When is a deficit not a deficit?

With the release of its 2013-14 budget estimates, the provincial government is requiring Albertans to accept and understand

With the release of its 2013-14 budget estimates, the provincial government is requiring Albertans to accept and understand a new financial language.

Buried in the numbing obfuscation of its budget, the Progressive Conservative government pledges to have an operational deficit of $451 million, borrow $4.3 billion for infrastructure, and end the year with a cash adjusted deficit of $6.3 billion. Depending on whose estimates you believe.

The Wildrose says the deficit is projected at $5.5 billion; the Liberals estimate it to be $5.9 billion; the NDP sets the shortfall at $6 billion; but the Canadian Taxpayers Federation is the most generous of all, pegging the deficit at $6.7 billion.

The reason no one can give you a straight answer on the budget deficit or surplus — remember them? — is because the government has made every attempt to cloud its position in financial gobbledygook. You can’t make an apples to apples comparison of the deficits the Stelmach government racked up and the litany of losses now being accumulated by Premier Alison Redford. It’s like apples and rutabagas. Or imperial and metric. There is no “bottom line.” By applying this new accounting logic, the PCs could rewrite history and convince Albertans Ed Stelmach didn’t post a succession of deficits over his term. Not that they would want to grant him that concession.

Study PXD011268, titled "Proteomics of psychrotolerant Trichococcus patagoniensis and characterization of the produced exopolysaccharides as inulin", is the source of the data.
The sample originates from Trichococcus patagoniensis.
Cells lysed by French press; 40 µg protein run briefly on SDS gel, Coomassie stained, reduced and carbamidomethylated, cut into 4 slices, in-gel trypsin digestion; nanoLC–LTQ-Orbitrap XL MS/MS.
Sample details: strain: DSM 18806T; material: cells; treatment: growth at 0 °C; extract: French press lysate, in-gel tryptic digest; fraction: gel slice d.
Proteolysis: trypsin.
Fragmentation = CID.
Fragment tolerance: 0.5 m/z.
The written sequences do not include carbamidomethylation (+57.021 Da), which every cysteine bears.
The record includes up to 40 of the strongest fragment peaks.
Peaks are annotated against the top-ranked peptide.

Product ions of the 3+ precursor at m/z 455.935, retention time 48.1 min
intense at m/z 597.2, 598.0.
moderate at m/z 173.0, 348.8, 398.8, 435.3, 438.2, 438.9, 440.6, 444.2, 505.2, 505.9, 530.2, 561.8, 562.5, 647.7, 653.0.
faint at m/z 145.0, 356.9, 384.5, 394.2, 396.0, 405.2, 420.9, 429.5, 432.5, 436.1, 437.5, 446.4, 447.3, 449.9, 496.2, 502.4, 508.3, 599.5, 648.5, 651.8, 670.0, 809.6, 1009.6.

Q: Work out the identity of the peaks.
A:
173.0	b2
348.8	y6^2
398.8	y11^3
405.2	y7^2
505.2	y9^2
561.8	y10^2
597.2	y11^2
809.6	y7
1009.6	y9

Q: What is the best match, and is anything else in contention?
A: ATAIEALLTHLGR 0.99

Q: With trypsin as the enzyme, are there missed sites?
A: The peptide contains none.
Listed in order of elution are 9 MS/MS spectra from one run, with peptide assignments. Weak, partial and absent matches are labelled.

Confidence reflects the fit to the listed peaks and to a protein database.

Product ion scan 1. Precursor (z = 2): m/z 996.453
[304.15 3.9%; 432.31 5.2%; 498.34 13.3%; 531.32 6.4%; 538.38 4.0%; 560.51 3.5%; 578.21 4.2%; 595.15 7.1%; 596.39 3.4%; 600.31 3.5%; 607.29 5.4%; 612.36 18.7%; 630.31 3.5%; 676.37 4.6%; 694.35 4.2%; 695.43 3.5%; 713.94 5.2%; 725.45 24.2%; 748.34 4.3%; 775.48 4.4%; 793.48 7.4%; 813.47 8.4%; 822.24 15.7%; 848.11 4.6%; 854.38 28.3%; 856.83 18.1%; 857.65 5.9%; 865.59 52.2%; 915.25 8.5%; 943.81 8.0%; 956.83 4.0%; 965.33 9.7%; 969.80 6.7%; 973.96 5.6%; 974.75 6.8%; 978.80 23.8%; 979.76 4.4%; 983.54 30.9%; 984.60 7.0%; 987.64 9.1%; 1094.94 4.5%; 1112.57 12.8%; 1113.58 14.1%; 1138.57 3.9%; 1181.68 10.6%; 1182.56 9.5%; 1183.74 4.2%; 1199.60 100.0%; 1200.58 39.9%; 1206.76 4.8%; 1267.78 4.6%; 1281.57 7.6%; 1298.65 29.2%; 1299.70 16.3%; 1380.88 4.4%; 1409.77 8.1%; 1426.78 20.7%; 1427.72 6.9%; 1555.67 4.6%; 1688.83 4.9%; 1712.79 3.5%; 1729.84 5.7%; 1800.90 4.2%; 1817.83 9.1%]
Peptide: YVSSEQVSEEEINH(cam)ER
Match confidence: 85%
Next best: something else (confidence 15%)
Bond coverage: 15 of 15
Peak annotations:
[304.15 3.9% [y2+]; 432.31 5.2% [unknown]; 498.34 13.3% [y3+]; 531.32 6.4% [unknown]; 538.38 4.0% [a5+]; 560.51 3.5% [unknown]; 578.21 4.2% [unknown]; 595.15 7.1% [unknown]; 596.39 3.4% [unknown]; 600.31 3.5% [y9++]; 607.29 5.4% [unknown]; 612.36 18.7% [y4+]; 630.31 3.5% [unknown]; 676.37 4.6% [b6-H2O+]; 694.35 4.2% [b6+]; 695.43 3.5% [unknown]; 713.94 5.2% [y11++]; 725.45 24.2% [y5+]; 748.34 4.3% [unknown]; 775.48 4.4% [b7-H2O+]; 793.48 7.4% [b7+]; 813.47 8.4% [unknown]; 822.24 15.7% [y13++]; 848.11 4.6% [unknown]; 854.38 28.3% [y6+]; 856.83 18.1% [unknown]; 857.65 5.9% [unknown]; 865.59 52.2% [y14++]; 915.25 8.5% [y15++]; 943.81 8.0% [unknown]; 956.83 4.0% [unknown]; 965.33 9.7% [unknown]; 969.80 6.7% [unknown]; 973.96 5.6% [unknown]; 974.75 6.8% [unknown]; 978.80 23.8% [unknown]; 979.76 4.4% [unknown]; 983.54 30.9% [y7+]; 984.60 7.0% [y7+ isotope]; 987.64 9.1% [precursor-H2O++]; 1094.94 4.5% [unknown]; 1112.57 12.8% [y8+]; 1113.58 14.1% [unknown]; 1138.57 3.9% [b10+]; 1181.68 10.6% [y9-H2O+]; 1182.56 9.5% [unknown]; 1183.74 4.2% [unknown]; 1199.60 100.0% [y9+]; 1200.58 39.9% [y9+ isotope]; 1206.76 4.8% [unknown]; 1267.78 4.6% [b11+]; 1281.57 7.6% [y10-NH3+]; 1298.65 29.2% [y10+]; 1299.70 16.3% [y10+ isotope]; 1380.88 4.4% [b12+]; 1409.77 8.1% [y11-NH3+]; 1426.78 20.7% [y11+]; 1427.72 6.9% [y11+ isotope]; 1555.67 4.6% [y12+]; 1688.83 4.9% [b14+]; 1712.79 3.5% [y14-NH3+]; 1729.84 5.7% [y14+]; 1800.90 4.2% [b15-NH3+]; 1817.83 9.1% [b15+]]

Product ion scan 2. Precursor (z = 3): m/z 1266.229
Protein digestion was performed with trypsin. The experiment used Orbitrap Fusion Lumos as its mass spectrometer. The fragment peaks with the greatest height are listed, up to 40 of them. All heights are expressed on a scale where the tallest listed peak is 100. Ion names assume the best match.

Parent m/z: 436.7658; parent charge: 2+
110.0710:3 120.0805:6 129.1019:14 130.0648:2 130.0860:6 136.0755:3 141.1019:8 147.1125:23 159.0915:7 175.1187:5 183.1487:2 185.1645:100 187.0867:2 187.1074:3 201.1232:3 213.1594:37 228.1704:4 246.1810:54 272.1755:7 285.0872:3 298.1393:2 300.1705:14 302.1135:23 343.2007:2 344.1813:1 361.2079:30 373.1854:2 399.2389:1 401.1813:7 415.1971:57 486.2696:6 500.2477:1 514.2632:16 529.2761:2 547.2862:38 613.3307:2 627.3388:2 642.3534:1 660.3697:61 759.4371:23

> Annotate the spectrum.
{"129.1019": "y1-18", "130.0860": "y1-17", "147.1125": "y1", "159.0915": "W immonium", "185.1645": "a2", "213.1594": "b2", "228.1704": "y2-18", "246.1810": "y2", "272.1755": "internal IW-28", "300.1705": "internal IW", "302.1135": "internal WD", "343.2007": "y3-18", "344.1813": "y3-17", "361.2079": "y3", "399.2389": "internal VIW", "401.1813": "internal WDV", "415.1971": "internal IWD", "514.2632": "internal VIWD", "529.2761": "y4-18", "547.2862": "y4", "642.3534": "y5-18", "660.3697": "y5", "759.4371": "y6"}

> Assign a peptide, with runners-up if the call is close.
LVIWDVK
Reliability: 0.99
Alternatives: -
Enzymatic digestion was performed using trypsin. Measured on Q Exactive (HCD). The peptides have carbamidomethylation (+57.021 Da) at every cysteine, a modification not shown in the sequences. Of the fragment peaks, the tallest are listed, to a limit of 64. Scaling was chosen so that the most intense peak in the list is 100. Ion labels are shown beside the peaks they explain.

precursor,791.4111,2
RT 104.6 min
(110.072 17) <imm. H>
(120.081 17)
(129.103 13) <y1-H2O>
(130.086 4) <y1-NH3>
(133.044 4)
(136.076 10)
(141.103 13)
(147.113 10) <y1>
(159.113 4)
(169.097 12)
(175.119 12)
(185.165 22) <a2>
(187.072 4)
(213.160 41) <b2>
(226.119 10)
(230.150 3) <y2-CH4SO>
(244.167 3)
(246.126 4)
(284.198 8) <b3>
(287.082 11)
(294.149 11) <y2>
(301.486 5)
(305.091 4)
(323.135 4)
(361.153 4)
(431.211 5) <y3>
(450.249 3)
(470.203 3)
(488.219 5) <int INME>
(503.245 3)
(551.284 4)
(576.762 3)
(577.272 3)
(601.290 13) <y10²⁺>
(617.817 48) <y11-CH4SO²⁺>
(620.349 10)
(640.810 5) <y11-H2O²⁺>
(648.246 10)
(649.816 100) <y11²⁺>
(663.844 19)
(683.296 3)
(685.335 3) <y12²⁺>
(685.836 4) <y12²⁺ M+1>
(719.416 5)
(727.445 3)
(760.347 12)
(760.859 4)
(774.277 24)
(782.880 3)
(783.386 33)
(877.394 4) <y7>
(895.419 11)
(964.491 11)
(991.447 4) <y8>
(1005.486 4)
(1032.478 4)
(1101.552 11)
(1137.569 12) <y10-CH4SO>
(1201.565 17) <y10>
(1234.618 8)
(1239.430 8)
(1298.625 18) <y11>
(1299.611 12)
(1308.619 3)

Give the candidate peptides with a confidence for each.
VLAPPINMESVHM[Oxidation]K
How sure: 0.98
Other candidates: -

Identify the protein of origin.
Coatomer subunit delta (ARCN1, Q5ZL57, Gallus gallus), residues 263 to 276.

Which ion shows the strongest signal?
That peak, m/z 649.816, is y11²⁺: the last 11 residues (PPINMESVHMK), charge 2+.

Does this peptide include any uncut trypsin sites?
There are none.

The government won’t accept responsibility for the $6-billion mess we’re in so its new tack is to change the way it accounts for its overspending. A Kobayashi Muru for accountants, if you will; they’ve redefined the accounting process. So to try to convince us it is being responsible, the government has designed a three-budget shell game.

There is an operational budget with an estimated $451-million deficit; a capital budget that borrows $4.3 billion to help fund $5.2 billion in construction projects; and a savings budget created by raiding the Sustainability Fund.

It’s a tough budget: tough on students and teachers, tough on municipalities, tough on social services, and tough on seniors and the unemployed. It will also be a tough budget for the premieress to sell.

The government is making some late attempts to deal with the spending side of its budget but there is still no real evidence of a plan to deal with Alberta’s unsustainable over-reliance on energy revenue. This government plans to borrow $12.7 billion before the next election to help pay for its $17-billion capital plan. That might be an easier sell than continuing to chip away at the operational or soft side where the government pays teachers, doctors and nurses, civil service staff. There is no new money in the budget to accommodate new wage settlements.

Albertans and their government live in a land of make-believe where we want schools and hospitals in every community, streets paved with provincial black gold, and our purchases unencumbered by a sales tax.

Future generations will be grateful if we just found a means to pay our own way.